Proof of concept for a strategy to reduce CLABSI rates in pediatric patients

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The results of this study offer a proof of concept for a strategy to reduce CLABSI rates in pediatric patients who reside in remote and low-resource environments and are undergoing HPN” Fuchs et al 92019).

Abstract:

BACKGROUND: Central line-associated bloodstream infections (CLABSIs) are major sources of morbidity, death, and healthcare costs in patients who receive home parenteral nutrition (HPN). The majority of HPN-dependent children in southern Israel reside in poor communities with substandard living conditions, which creates significant challenges for the safe provision of HPN. We developed a pilot intervention that aimed to reduce the rates of CLABSI and central venous catheter (CVC) replacements in this vulnerable population in our region.

METHODS: Between 2012 and 2014, all HPN-dependent children with intestinal failure who were treated in our center, received HPN through a Hickman catheter, and experienced at least 1 previous CLABSI episode participated in the intervention. The intervention included home visits to assess the caregivers’ CVC-handling technique, instillation of prophylactic ethanol lock solution, and the convening of regular multidisciplinary staff debriefings. We calculated CLABSI and CVC-replacement rates before and after the intervention.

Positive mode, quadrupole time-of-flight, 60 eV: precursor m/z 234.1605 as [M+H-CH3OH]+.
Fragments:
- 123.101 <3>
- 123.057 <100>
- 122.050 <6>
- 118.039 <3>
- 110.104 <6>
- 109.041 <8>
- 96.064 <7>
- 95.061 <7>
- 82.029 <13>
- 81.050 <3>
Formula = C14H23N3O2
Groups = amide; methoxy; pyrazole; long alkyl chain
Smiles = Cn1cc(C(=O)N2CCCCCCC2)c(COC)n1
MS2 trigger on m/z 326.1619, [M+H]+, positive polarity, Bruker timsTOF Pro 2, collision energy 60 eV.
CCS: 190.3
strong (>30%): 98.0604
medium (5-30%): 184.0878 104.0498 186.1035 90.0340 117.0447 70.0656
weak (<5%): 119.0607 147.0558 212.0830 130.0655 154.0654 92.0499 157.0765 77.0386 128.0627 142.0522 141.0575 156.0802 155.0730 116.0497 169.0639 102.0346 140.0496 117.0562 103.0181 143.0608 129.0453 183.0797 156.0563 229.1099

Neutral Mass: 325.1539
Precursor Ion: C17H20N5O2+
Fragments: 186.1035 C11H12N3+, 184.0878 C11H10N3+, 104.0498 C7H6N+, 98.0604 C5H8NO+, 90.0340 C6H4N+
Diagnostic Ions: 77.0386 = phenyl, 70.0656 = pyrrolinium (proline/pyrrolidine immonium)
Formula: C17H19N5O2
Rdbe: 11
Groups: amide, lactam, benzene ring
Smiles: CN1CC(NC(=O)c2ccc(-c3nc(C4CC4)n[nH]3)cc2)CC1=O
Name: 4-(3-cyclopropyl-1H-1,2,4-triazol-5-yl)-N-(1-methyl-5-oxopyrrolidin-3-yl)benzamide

RESULTS: Eight patients who served as their own historical controls were included in the intervention (total of 2544 catheter-days during the intervention period). The mean CLABSI rate decreased from 9.62 to 0.79 CLABSI episodes per 1000 catheter-days; the CVC-replacement rate decreased from 2.5 to 1.2 replacements per 1000 catheter-days in the preintervention and intervention periods respectively. The median hospital length of stay and individual monthly cost of medical care decreased compared to those found in the preintervention period.

CONCLUSIONS: The results of this study offer a proof of concept for a strategy to reduce CLABSI rates in pediatric patients who reside in remote and low-resource environments and are undergoing HPN.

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Reference:

Fuchs, I., Rosenbaum, D., Klein, I., Einhorn, M., Pinsk, V., Shelef, Y., Sherf, A., Press, Y. and Yerushalmi, B. (2019) A Pilot Study to Reduce Central Line-Associated Bloodstream Infections in Children From Extremely Low-Income Settings With Intestinal Failure-Meeting the Challenge. Journal of the Pediatric Infectious Diseases Society. March 13th. .

doi: 10.1093/jpids/piz006.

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